I don’t know how Rehnquist felt about penumbral interpretations, but to an outsider like me the whole thing appears to be a wax nose that progressive judges and justices can twist and reshape as they will, to impose their agenda on the rest of us, bypassing Articles One and Two and ignoring the original historical context of various amendments. For the liberal courts, interpretations are all we got. Call it “progressive perspectivism.” If law schools promote a curriculum of Nietzschean, perspectival reasoning from open-ended, flexible “first principles,” the deans need to reevaluate their curriculum. But progressivism dominates law schools, so let’s not hold our collectivist breath waiting for reform.

When progressives push the courts to impose a utopian society from the top down on the rest of us, how do the people retain their rights according to the Ninth Amendment? Even if one admits that a (limited) interpretation of penumbral rights is valid, those rights must be kept within the legislative and executive branches, whether federal or state. To educate progressives who use their fellow leftists on the courts as weapons, here is how our system of government works (or should work) in the search for rights.

(1) The last word in the Ninth Amendment says that the people, not a closed coterie of judges and justices, retain those rights.

(2) The people express their will by their votes.

(3) Reading Article One, a citizen today can try to convince a legislator that the female citizen’s right to abortion is protected by the Constitution.

(4) Convinced, the legislator finds likeminded colleagues, and they hold hearings on abortion and discuss whether the right to privacy is broad enough to include it.

(5) They successfully persuade other legislators, and they vote to relax the abortion laws.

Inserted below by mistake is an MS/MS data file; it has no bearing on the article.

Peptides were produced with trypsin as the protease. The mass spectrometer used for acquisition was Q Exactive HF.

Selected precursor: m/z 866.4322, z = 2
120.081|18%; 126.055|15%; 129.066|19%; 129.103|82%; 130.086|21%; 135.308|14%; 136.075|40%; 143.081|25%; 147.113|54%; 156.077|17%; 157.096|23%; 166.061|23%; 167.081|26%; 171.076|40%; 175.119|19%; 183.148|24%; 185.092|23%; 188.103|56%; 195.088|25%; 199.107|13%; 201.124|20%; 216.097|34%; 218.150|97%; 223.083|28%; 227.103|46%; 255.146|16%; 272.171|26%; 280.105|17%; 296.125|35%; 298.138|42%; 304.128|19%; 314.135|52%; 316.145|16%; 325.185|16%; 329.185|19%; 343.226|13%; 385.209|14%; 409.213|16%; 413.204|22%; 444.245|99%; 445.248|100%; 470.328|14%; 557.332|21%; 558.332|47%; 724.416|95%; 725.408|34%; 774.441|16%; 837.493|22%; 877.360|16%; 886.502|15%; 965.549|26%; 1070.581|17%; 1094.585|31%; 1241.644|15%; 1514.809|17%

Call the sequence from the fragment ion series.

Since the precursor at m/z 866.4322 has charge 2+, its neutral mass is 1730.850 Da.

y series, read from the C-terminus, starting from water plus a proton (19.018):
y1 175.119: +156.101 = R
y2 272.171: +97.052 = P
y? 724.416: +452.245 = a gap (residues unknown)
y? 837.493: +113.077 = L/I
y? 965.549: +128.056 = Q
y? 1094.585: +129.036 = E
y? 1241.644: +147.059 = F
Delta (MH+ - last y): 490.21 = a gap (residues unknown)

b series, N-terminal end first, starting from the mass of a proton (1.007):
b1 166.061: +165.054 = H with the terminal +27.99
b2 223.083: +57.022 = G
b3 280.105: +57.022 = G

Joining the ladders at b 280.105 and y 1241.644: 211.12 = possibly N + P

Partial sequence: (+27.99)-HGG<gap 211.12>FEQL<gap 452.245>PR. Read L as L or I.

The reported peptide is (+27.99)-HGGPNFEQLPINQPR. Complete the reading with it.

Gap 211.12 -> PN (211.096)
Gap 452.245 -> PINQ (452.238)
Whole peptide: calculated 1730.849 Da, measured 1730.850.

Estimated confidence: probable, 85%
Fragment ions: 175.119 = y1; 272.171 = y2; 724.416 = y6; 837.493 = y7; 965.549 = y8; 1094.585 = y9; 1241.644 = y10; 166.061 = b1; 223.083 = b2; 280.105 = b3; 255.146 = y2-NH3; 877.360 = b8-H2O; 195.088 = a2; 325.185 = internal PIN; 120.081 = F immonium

(6) Or maybe in a state like Utah no amount of persuasion can work.

(7) In that case, the pregnant mother in Utah will have to make arrangements to have an abortion in states where it is allowed. Better yet, she will have to carry the baby to full term, birth it, and celebrate new life; or she can give it up for adoption. (The latter two options used to be done often before Roe. Perfect? No. But at least the baby got to enjoy his right to life, liberty and his future pursuit of happiness.)

If anyone believes that the courts must guarantee uniform laws among all states (as Blackmun did), then he is simply saying, “I am a progressive! Concentrate power in the hands of the Few! The courts determine what the unnamed rights are! We’re elitists!” Raw, unbridled progressivism violates the spirit of the brief and non-verbose Constitution and even the nation’s original DNA of liberty and the rights and power distributed to the states and the people. But such is the nature of the imported political movement of socialism or progressivism—rapid, impatient destruction of history and longstanding traditions and even babies.

So how far can interpretations of penumbral rights go? Rehnquist showed us that originalism is one way to restrict unfettered, progressive interpretations of constitutional silence. To counter originalism, however, progressives use perspectivism to deny the importance of the historical context, as if we can really sound the minds of men who lived over 200 years ago. Old, dead white men, anyway!

The profoundest answer lies in the people. They’re the ones who through the legislative process decide which rights they retain. Follow those seven steps.

In contrast, the courts should show enough humility and self-restraint and limit themselves to decide cases that are clearly spelled out in the Constitution, like the boring commerce clause or something. Prenatal life is (or should have been) off limits. (I would even advocate paying the courts to sit out most cases and to take up golf or chess or macramé to pass the time.)

Even with the web that can rapidly promote new ideas and social change, federalism and democracy still take time and patience. No system is perfect, but on rights not named in the Constitution it is better that the Ninth Amendment should go to the people, as the amendment actually says, than to a powerful, central federal government embodied in the courts.

Interventionist courts and progressives, please allow us the people to follow those seven steps.